Our findings should however be interpreted in light of certain limitations. First, all analyses were cross-sectional and therefore, causal relationships cannot be directly inferred. Although the use of SEM has been found to have sound psychometric value in comparison to simple mediation analysis (see [6]), fitting the data does not “prove” the causal assumptions and a strong mediator in a cross-sectional analysis is not guaranteed to be a significant mediator in a longitudinal design [35]”. Second, our sample consisted of self-selected, female psychology students and was relatively small. In addition, the racial breakdown of our participants was unknown. Although this proportion is to be expected considering that DEB and EDs are more prevalent in women [20], future studies that include a larger, male, and more age-diverse sample are needed to ensure generalizability of the results and assess the roles of ethnicity in these models. Lastly, the measures used in this study were exclusively self-reports. It would have been desirable to have access to structured clinical interview data, especially considering the ego-syntonic nature of these difficulties. Future studies should therefore look to replicate these findings in clinical populations using a longitudinal framework as well as investigate how some of the well-documented etiological factors (e.g. abuse and negative family experiences) may specifically relate to the development of identity disturbance and personality functioning in individuals with EDs.

Conclusion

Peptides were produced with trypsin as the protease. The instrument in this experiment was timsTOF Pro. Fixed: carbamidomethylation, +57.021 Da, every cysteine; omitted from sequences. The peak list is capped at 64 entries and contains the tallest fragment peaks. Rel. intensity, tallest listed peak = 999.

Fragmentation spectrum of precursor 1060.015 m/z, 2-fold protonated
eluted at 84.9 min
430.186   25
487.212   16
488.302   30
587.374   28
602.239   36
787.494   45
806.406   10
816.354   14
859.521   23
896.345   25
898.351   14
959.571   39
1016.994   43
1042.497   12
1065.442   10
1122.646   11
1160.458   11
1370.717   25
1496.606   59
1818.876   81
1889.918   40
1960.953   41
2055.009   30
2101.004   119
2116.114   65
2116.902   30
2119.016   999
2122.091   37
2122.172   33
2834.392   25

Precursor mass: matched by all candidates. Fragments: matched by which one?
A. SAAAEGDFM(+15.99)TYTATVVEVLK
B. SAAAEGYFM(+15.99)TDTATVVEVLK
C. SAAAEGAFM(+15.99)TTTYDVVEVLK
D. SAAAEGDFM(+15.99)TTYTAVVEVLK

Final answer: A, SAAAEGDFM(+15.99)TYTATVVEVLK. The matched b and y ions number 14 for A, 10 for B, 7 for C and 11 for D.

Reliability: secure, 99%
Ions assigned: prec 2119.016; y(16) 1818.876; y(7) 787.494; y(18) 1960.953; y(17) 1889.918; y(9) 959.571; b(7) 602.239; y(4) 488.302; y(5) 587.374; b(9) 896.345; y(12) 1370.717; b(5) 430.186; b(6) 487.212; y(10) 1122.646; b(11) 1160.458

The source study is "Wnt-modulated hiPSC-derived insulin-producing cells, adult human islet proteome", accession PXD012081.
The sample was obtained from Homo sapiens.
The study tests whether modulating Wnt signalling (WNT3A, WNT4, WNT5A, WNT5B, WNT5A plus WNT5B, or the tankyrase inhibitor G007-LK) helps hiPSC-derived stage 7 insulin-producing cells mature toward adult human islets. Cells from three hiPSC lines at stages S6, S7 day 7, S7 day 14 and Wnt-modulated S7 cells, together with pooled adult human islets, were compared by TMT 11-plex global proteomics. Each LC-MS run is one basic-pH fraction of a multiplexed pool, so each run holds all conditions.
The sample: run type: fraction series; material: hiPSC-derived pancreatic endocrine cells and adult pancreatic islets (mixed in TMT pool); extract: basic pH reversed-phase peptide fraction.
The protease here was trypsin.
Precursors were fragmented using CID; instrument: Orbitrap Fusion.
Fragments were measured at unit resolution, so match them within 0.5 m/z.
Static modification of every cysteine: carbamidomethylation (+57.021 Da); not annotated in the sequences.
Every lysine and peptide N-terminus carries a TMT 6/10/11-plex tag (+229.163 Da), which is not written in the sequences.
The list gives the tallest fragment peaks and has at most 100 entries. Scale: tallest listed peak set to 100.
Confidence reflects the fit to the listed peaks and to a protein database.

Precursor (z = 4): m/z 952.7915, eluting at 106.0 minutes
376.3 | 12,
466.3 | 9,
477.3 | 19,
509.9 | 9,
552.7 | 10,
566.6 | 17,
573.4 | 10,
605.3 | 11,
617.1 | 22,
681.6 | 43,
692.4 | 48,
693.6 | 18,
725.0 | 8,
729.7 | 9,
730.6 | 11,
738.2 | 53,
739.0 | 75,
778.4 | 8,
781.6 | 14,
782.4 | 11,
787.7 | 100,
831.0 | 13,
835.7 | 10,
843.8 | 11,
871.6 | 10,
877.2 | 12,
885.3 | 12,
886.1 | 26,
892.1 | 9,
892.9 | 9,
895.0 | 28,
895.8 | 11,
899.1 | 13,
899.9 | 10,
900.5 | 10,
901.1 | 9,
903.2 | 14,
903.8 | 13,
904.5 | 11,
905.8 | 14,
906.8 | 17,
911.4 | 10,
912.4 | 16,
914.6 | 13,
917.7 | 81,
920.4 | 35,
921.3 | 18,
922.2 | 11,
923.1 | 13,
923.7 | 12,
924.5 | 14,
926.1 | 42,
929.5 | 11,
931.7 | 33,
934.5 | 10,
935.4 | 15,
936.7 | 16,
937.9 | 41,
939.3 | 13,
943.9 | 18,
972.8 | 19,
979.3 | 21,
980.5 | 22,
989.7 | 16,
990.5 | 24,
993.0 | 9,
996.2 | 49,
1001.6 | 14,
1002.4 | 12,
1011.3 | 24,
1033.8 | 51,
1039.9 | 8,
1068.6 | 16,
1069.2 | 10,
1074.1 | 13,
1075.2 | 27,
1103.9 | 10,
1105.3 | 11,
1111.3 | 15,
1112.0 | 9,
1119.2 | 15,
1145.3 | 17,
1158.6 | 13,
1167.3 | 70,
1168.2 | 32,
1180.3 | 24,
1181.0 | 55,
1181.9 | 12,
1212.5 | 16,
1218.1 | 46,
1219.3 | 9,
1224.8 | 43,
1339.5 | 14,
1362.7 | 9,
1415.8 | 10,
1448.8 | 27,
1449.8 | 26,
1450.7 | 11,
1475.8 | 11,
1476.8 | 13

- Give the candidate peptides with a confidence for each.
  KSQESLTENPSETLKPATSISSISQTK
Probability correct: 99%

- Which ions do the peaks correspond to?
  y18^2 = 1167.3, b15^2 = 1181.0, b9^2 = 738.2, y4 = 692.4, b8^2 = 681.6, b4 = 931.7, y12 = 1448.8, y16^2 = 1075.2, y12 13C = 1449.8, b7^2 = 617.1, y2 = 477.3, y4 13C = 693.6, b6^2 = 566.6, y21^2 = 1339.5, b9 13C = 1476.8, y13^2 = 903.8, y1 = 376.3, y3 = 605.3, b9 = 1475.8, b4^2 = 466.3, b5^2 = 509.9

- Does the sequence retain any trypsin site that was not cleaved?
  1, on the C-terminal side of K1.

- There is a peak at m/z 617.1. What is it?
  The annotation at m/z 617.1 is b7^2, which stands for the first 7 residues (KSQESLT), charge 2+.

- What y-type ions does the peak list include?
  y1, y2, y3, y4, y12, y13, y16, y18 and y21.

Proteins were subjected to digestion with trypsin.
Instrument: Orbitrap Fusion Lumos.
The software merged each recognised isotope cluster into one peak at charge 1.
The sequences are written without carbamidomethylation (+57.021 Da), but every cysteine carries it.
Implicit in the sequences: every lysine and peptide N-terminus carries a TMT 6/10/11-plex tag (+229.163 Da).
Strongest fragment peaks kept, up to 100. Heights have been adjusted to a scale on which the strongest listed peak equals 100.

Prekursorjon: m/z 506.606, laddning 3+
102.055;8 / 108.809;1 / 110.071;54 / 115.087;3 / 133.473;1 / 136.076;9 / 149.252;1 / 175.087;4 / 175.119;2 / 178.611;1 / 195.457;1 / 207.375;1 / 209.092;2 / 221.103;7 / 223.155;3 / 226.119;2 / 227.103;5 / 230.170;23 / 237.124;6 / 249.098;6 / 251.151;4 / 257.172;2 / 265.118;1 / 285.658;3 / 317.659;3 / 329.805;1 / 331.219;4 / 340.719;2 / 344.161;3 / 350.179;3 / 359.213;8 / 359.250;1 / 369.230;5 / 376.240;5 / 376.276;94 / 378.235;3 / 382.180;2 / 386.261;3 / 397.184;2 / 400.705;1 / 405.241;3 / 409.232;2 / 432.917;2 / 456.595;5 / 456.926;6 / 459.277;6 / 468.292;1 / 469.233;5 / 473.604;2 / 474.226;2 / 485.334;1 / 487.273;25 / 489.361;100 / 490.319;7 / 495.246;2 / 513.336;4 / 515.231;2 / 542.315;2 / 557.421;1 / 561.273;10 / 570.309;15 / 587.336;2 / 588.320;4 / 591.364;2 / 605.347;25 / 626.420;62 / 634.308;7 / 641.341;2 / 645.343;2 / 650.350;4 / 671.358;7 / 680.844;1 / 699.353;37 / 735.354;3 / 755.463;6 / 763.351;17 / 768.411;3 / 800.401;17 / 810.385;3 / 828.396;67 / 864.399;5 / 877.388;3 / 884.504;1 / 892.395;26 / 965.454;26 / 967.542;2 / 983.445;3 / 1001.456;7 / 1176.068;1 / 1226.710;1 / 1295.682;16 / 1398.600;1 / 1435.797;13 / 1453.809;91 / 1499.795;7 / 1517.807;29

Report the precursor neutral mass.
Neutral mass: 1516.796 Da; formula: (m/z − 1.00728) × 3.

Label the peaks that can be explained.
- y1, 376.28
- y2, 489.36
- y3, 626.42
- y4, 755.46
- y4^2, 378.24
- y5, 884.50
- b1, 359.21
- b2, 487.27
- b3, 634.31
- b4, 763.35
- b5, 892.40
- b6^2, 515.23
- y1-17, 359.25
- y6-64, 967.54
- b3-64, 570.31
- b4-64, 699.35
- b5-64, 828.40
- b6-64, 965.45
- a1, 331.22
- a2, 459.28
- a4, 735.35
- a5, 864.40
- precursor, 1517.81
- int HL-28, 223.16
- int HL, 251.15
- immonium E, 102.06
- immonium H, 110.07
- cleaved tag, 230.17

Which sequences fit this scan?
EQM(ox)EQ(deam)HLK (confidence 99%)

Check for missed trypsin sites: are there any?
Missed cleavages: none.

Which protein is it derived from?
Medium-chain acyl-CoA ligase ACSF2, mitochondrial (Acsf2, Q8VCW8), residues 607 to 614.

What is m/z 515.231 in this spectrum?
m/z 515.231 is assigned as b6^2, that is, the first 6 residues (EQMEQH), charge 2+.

Taken together, our results support early theoretical understandings [8] and extend findings from recent empirical work [51] that suggest that eating disorders are essentially disorders of the self. Unfortunately, in the current bio-psycho-social paradigm, the focus remains directed at external factors such as body mass index, food behaviors, or weight and shape comparisons. Our findings support previously suggested models (e.g. [17]) where the profound nature and meaning underlying the symptomatology of these disorders should be prioritized over the previously mentioned surface-level behaviours. It is possible that another reason for the limited effectiveness of treatment in these patients, is in fact the extensive focus on DEB rather than on the underlying issues that underpin these behaviours and the frequent secondary gain associated with disordered eating symptomatology. Moreover, our findings highlight the importance of assessing personality (dys) function and identity disturbance when working with individuals who engage in DEB, considering the clinical implications of personality-related difficulties (e.g. greater resistance, negative transference, tenuous therapeutic relationship). Although patients with EDs may present at times with symptomatology so severe that it becomes tempting to focus solely on the maladaptive eating, clinicians should not forget the interpersonal nature of these difficulties and that the core of the disorder may still lie in difficulties related to identity integration with different etiological factors potentially interfering with healthy personality development, especially in youth.